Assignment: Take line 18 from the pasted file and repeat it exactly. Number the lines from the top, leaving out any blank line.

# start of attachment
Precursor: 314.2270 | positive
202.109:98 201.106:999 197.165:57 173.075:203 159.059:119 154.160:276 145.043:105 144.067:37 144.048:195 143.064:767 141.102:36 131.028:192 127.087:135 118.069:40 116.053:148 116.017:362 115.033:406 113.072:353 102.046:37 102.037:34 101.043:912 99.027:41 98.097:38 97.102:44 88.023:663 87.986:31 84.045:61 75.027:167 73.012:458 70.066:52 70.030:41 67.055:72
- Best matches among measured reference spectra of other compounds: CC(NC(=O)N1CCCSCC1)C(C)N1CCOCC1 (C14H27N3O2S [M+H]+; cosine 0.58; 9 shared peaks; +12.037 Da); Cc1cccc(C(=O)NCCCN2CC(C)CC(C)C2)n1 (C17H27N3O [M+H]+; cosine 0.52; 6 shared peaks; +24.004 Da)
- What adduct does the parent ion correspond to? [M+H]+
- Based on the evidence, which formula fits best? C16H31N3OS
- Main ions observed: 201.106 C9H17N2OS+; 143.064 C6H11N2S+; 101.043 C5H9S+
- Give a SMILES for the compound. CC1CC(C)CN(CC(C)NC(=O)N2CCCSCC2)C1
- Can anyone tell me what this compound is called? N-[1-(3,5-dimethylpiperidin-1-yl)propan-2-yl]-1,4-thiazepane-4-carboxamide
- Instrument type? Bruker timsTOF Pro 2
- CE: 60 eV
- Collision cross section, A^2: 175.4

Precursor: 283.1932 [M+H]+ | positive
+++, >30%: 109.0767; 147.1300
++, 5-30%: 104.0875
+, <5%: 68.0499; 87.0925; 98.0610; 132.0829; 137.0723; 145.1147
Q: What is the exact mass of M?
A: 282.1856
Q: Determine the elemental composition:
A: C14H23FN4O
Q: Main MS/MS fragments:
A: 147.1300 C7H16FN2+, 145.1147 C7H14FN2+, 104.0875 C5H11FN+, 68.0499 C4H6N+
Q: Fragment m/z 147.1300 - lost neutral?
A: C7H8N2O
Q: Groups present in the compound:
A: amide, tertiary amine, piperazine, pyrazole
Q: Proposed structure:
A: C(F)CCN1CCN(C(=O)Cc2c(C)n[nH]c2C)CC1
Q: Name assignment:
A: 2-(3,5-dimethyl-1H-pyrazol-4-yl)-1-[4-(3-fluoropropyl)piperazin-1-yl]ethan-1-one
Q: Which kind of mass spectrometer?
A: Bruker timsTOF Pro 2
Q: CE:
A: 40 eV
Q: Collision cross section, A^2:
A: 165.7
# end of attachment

Q: Determine the elemental composition: